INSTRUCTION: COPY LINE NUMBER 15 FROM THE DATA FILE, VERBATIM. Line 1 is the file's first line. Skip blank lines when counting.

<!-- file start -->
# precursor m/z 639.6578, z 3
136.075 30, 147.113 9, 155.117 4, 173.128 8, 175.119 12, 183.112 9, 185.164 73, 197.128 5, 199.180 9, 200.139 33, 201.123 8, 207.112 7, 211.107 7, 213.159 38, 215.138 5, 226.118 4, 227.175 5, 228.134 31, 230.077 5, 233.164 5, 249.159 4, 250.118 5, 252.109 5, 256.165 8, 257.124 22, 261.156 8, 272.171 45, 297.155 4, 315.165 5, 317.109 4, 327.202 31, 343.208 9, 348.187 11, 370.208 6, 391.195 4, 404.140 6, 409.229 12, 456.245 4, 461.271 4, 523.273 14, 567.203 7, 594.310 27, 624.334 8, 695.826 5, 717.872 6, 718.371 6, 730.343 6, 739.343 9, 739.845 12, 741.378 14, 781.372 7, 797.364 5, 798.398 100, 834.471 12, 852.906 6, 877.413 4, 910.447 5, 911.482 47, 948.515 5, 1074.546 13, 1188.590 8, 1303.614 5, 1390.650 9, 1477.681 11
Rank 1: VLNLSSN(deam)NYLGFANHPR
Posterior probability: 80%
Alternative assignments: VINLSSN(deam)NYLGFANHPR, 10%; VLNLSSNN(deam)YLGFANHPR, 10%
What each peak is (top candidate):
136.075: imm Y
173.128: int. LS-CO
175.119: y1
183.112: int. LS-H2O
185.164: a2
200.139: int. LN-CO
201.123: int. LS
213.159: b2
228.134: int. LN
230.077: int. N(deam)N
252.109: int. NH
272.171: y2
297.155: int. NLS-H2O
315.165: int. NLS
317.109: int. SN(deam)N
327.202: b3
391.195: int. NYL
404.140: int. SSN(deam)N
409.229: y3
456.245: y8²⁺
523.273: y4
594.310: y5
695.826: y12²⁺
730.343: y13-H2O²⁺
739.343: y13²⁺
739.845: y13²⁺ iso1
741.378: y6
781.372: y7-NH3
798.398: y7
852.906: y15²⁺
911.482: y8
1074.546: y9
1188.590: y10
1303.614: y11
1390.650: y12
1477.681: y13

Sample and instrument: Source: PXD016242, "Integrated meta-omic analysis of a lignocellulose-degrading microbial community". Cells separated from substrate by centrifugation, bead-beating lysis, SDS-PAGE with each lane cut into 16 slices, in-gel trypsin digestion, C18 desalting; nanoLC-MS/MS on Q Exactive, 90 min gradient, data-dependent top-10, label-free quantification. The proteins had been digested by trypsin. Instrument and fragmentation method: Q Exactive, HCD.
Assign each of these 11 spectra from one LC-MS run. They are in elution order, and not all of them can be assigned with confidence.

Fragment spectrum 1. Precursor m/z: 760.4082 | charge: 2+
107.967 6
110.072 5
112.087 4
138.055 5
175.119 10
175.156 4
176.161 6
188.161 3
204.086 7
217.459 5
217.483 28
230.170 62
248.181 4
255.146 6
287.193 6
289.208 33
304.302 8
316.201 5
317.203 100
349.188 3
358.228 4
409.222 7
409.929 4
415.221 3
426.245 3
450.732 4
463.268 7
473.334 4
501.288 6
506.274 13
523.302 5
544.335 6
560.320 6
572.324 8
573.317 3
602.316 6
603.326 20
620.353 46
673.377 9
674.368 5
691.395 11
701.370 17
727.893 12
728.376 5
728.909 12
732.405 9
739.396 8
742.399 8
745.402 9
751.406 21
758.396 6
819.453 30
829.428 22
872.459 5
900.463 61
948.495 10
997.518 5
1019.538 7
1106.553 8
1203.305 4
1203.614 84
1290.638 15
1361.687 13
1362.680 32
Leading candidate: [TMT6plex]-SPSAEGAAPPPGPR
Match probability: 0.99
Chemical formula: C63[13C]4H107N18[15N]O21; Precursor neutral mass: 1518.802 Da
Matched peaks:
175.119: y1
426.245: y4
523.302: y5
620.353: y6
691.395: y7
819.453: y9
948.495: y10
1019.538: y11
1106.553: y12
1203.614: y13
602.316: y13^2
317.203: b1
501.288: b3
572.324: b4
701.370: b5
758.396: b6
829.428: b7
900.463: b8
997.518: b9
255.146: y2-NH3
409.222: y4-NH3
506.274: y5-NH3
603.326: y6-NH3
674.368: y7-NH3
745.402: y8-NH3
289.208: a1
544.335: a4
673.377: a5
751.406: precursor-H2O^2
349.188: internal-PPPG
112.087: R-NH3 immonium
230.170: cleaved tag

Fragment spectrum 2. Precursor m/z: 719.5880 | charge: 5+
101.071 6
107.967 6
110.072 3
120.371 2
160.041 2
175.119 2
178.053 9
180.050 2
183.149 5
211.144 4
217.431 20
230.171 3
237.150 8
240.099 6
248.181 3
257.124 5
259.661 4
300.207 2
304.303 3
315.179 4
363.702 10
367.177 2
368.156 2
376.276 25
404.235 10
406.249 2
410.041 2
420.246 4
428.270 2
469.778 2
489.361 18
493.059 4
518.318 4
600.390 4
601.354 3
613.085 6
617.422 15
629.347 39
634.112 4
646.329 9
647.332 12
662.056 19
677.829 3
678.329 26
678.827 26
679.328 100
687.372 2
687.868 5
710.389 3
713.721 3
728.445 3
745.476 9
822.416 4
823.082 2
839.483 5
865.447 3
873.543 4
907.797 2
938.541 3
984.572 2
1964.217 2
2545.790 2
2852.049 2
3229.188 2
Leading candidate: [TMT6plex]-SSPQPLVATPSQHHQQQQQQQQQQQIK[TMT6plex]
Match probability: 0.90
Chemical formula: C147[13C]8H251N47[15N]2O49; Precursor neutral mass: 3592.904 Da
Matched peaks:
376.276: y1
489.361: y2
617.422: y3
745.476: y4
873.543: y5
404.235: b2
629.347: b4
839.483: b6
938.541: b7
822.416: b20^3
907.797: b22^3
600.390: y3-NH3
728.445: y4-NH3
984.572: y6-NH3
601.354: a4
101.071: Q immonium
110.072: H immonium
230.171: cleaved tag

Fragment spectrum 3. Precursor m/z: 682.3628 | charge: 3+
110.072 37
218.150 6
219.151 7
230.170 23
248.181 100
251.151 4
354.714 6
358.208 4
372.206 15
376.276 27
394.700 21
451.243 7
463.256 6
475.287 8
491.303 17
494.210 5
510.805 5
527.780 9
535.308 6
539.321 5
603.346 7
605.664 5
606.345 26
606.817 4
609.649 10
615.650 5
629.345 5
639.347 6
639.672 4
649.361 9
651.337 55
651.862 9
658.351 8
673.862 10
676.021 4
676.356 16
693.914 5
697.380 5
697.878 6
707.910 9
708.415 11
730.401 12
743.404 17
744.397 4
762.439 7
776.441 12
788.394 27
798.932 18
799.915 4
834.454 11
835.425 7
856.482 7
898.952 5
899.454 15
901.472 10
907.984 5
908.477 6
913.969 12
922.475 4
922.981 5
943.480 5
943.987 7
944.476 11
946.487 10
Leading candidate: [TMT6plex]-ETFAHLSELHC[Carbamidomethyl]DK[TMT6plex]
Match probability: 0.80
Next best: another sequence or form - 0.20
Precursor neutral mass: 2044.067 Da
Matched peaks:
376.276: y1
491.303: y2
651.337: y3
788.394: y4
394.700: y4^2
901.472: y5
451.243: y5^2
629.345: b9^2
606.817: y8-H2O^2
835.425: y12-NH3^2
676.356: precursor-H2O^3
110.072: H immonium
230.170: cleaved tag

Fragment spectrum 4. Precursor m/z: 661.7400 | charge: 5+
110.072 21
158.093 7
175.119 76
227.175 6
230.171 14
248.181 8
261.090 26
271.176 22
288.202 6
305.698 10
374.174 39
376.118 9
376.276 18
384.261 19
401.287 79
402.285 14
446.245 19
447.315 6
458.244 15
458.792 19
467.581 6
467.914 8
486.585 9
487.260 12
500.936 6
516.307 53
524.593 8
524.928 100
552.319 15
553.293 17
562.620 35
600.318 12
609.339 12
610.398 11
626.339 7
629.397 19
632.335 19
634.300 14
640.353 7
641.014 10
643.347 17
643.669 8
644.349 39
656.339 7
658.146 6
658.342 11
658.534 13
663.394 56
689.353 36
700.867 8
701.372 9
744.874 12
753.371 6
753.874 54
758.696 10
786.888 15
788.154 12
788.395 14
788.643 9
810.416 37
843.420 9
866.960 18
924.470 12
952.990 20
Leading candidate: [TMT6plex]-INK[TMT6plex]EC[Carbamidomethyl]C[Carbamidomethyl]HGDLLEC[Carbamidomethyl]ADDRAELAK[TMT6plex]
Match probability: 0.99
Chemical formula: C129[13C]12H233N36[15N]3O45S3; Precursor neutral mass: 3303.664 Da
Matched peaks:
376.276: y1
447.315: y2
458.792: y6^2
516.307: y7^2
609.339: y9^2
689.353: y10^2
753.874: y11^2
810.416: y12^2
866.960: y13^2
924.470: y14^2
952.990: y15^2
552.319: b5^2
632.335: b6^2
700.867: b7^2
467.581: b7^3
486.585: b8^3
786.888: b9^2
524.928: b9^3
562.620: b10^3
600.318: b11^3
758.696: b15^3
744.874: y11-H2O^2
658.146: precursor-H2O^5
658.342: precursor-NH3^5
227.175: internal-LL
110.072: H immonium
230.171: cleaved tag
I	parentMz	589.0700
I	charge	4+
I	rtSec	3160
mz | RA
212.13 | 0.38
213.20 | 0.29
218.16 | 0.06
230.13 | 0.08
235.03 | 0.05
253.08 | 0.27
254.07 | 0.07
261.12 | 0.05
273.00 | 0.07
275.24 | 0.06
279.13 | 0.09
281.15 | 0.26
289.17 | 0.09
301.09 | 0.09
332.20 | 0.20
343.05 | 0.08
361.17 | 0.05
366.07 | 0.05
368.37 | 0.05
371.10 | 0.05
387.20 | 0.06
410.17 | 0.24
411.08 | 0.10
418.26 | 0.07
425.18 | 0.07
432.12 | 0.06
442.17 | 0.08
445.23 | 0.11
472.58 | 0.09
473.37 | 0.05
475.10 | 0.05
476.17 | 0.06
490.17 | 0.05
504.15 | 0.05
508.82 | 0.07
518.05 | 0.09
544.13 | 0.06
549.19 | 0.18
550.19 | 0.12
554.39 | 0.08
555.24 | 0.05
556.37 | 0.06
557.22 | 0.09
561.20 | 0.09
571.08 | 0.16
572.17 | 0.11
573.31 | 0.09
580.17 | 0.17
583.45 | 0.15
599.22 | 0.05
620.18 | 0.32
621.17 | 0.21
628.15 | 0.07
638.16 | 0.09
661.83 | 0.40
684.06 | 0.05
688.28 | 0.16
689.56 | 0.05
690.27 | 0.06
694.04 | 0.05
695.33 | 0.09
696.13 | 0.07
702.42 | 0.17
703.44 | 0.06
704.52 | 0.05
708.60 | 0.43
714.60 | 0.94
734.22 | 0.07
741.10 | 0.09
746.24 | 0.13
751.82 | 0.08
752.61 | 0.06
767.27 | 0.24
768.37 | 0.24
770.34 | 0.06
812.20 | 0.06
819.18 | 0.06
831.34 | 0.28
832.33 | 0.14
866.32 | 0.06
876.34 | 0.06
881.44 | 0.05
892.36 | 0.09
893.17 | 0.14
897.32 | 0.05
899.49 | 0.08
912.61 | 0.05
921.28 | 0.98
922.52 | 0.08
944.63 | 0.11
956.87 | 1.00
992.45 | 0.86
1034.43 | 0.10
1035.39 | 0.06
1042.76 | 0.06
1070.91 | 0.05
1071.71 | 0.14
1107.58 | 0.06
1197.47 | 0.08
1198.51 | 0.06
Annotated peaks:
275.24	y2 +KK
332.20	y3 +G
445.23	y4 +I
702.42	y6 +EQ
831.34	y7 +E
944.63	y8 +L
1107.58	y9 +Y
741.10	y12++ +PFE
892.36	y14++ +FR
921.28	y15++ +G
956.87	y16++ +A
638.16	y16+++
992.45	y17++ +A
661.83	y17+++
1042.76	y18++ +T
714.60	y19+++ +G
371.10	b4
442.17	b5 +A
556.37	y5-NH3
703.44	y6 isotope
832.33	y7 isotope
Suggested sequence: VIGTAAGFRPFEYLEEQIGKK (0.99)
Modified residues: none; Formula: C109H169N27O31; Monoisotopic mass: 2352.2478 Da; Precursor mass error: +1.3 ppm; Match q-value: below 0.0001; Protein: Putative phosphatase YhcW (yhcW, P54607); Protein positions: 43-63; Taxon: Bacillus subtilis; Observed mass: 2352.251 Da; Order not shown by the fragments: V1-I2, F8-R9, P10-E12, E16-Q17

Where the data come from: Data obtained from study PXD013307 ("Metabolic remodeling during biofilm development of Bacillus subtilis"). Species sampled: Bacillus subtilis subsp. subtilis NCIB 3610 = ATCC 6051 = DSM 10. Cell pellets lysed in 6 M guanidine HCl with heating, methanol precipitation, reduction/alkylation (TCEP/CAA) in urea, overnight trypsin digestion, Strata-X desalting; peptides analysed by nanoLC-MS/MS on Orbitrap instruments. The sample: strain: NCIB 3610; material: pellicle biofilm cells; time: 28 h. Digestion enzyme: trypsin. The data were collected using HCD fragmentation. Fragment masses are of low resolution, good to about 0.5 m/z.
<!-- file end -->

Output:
228.134: int. LN